A: My team have done a great job by raising the standard of services given to the athletes. For instance, the team have put together the protocol for physiotherapist, where they have this world standard programme to get an injured athlete back to high-level performance. They have set-up the concussion policy, which means we protect athletes suffering from concussion or showing signs of concussion. There is a way to handle them, it’s extremely dangerous to not treat players when they suffer concussion, it’s all well documented now. There is also an athlete management system, where all the data of athletes is recorded and stored. It has been moved from paper-based to filing to electronic storage. These information can now be downloaded from anywhere by the athletes or the sports science experts through their mobiles wherever they are based at. It’s now up to others to continue this.
I met one of the parents of an athlete at the airport (while waiting for them to come back from Jakarta), she said, the Podium Programme has really helped her son grow. She said that he used to be quite angry when he lost in competitions but now, he is able to manage his frustration, and she attributed it to the role of our psychologist. I was pleased to hear it.
Q: Do we have the right people to carry on with the work in Podium?
A: New personnel will take over - and things will change for sure. It’s good to review the programme and get feedback from the key stakeholders of this programme. There are questions to be answered and all parties must be honest. Everyone’s views should be heard too. Let’s focus on resources that can help athletes to improve. Let’s hope all will work together.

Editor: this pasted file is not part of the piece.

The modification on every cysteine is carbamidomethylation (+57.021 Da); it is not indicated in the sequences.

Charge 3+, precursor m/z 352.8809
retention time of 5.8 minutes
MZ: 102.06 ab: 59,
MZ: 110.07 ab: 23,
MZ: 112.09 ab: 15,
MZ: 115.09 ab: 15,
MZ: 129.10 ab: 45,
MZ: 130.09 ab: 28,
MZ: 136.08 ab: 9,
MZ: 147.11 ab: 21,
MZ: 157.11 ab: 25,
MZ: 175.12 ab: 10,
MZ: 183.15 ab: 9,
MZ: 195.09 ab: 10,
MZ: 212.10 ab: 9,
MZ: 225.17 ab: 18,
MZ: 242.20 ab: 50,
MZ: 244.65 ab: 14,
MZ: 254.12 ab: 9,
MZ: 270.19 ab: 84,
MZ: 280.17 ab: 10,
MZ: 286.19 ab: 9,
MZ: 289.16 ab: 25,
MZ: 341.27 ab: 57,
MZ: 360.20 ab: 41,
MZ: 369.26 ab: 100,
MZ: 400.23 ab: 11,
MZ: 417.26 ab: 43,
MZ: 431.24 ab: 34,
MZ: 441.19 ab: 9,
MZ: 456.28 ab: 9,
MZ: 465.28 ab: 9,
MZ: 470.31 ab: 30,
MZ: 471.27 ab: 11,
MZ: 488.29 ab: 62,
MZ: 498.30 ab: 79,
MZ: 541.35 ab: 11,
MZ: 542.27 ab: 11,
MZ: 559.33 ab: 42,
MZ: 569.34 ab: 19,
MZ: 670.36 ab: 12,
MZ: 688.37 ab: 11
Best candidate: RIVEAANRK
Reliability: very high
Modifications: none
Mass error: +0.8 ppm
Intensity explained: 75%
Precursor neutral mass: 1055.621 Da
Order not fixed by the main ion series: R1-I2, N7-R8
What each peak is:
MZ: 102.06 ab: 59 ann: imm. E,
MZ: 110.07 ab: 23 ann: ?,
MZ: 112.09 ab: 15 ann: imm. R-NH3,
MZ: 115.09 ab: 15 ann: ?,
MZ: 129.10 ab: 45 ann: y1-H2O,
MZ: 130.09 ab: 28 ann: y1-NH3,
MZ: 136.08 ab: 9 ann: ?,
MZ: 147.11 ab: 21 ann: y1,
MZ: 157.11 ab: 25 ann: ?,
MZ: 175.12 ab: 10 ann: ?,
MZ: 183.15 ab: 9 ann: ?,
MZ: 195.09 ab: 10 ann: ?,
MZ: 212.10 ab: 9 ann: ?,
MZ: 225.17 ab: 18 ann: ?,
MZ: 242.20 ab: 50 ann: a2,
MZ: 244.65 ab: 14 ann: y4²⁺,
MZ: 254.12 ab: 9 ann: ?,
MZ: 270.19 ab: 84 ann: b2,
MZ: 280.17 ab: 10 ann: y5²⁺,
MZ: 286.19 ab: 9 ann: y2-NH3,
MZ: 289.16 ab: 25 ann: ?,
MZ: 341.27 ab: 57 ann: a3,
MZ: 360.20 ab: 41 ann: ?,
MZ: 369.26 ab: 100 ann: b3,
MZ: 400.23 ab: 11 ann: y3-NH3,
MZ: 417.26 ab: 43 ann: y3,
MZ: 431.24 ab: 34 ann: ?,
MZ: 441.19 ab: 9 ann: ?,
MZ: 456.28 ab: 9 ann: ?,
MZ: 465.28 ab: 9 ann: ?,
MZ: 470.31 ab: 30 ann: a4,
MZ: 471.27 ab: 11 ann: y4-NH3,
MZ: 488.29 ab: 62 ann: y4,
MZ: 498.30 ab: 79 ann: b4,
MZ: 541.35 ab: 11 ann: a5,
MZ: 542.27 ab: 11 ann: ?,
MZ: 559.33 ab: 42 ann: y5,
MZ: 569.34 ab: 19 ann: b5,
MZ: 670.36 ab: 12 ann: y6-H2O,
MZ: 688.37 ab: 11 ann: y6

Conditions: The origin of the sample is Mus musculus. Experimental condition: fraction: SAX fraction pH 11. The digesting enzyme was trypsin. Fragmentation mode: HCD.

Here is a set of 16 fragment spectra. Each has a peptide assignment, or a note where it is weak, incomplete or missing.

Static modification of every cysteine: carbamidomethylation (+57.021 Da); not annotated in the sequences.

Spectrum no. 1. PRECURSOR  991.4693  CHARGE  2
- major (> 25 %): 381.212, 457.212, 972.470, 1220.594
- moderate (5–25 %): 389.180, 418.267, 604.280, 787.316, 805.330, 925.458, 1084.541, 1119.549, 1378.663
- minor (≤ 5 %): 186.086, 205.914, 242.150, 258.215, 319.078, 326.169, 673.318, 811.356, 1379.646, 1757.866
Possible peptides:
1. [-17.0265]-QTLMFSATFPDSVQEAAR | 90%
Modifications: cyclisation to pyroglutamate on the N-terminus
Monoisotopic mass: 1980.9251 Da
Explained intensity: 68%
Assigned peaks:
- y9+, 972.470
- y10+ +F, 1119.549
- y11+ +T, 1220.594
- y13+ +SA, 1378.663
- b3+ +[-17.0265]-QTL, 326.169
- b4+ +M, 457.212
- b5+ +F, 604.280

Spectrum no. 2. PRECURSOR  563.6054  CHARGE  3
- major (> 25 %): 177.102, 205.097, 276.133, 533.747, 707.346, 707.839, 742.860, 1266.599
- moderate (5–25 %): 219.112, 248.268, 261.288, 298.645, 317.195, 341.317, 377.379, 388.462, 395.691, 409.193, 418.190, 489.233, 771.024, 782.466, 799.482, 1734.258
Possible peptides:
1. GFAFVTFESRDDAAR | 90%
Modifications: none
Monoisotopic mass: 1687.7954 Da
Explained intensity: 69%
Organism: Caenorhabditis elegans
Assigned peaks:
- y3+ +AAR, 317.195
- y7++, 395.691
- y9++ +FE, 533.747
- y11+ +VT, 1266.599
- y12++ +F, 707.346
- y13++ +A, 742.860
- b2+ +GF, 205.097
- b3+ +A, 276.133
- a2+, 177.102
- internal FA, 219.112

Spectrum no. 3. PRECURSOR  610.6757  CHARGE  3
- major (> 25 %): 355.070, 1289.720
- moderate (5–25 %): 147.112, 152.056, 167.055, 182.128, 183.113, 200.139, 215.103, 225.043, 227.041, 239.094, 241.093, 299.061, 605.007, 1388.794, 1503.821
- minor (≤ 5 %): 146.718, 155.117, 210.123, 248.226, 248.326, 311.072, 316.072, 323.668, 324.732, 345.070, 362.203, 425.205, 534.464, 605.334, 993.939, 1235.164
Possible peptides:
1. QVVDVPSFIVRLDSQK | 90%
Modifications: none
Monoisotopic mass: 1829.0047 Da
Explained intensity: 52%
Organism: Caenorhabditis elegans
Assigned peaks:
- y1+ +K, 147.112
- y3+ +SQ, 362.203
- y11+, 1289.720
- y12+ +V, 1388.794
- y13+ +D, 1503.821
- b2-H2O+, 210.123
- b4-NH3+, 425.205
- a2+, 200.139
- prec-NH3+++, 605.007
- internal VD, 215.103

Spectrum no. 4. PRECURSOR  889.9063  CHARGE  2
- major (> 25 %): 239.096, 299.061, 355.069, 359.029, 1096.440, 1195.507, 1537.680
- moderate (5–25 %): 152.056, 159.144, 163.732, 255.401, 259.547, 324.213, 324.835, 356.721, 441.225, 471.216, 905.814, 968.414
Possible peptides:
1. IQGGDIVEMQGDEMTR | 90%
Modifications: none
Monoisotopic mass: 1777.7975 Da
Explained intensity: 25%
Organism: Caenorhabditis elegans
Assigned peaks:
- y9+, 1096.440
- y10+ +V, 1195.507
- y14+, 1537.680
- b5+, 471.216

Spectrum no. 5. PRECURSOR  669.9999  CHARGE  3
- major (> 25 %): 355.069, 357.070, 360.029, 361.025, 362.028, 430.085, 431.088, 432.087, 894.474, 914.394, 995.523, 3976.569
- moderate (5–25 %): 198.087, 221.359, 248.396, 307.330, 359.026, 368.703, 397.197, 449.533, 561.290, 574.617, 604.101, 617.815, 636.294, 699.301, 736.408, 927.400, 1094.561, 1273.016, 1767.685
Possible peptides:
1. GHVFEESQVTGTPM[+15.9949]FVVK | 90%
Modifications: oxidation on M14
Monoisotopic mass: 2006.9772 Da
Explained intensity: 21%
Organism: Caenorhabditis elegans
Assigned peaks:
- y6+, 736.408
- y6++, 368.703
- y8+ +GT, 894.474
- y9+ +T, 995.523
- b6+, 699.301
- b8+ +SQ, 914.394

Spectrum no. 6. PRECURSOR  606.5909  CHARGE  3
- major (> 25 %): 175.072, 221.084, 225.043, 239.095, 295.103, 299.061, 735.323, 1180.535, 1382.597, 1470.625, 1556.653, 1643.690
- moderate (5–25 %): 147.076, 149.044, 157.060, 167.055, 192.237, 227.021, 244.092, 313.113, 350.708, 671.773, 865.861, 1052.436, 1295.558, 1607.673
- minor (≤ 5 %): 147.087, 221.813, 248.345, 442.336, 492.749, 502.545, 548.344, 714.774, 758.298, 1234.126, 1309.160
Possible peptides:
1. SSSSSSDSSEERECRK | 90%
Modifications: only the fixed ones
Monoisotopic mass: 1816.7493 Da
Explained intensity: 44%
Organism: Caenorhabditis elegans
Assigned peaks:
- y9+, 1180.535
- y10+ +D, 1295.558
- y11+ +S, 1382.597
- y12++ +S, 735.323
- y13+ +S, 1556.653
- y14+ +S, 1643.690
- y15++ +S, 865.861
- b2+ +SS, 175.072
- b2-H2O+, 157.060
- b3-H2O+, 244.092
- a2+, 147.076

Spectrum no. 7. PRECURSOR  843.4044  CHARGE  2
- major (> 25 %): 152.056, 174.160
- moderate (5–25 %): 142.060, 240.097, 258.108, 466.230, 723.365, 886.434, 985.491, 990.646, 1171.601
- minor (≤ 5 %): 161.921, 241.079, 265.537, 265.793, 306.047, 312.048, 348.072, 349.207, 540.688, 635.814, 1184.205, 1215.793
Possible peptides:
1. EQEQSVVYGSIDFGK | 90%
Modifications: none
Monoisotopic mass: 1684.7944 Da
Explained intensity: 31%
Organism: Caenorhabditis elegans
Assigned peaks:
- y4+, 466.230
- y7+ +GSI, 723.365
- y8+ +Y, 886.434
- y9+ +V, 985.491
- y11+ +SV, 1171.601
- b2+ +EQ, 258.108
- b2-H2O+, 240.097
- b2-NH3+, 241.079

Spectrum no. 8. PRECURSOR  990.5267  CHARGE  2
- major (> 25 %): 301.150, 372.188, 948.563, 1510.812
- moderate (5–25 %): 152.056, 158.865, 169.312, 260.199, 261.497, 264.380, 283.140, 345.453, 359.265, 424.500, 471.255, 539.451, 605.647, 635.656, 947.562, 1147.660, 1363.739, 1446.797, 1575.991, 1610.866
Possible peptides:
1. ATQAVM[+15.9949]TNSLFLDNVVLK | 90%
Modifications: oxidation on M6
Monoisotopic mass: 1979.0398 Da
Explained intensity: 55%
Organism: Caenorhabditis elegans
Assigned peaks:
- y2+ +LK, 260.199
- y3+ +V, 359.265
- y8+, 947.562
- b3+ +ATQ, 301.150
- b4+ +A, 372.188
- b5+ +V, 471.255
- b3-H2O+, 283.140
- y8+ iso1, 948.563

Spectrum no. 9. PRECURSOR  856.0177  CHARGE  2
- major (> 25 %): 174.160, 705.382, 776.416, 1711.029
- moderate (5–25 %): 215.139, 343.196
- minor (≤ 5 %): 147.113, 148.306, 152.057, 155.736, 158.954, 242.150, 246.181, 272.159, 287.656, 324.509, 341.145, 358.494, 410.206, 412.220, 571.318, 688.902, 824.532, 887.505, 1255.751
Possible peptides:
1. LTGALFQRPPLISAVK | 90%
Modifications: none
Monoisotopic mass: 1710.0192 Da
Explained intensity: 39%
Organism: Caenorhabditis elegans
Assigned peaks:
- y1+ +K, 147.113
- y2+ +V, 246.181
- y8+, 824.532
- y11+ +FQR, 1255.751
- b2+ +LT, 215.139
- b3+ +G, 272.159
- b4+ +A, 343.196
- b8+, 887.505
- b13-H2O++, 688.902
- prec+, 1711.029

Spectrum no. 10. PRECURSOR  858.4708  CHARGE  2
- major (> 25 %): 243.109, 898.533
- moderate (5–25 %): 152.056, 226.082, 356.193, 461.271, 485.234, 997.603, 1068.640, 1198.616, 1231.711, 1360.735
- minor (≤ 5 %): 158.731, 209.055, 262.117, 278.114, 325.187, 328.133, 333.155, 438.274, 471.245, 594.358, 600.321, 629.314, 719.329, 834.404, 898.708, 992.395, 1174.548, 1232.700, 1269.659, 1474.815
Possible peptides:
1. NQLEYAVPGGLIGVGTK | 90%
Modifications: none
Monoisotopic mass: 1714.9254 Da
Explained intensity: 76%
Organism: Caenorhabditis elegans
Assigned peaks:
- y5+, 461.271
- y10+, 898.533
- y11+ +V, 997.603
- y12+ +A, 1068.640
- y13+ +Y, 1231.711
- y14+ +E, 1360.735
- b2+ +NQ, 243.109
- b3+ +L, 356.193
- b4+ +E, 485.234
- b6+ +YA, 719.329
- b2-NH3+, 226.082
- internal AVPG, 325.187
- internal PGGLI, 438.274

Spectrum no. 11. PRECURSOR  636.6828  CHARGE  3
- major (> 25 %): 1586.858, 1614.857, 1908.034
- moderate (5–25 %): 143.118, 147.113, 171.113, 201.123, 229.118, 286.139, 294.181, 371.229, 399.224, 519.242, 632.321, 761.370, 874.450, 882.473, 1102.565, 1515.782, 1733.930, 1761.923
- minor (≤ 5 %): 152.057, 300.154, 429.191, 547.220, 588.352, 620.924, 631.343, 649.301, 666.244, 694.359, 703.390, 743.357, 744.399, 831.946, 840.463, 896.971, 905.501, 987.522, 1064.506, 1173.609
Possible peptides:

Q: Were there disappointments?
A: Oh yes, for sure. Whenever an athlete, you know who can do better, does not make it quite at that moment, I do really feel it. As a former athlete, I understand the athletes’ frustration and the coaches’ disappointments. I think, my heart rate sometimes, matches the athletes’ heart rate, the disappointment is great. But of course, you pick them up, support them and put them back on track. If we continue to do this, they will improve.
Q: Were there problems between National Sports Council (NSC) and National Sports Institute (NSI)?
A: Podium Programme is parked under NSI while NSC have their own roles too in managing the athletes. Both should work together but that’s not an easy task. Sometimes, what gets in the way are different opinions, misunderstanding. Whatever issues, it should be brought up and discussed and addressed openly. I think, that’s the way forward.
Q: What were the reactions when you informed the current and former Sports Ministers about your decision?
A: I was not able to meet Sports Minister (Syed Saddiq Syed Abdul Rahman), he was busy. I’ll meet up with him soon. I managed to speak with YB Khairy (Jamaluddin). The Podium Porgramme was his vision, he travelled all round to see what other countries were doing and eventually launched this (in 2016). He was surprised but understood. He was pleased with the successes of Podium. I believe sports transcends politics, no baggage and agenda, just sports purely. I was happy for the support given.
Q: What do you think that we need to improve?
A: Keep the purity of what the mission is. The mission is to help the athletes perform better, keep that in focus. No other agendas, no politics getting in the way, no other issues. There are always issues, not only in Malaysia, there are issues at all the other places I’ve worked before too. There are temptations to divert from that core mission – so we must keep the mission pure. It has to be genuine, not only to look good on paper. Keep the enjoyment and the focus. The athletes can see when you are genuine.
Q: What’s your next plan?
A: I’ll get another coffee (after this interview), that’s how far I’ve looked (he laughed). I’ve really been focused here, given all of my time here. I’ve given two months notice. I’ll assist in handing over the work to others and make sure there will be continuity that we spoke about earlier. After that, I will take a break and will go back home to my family in England. After that, I’m not sure.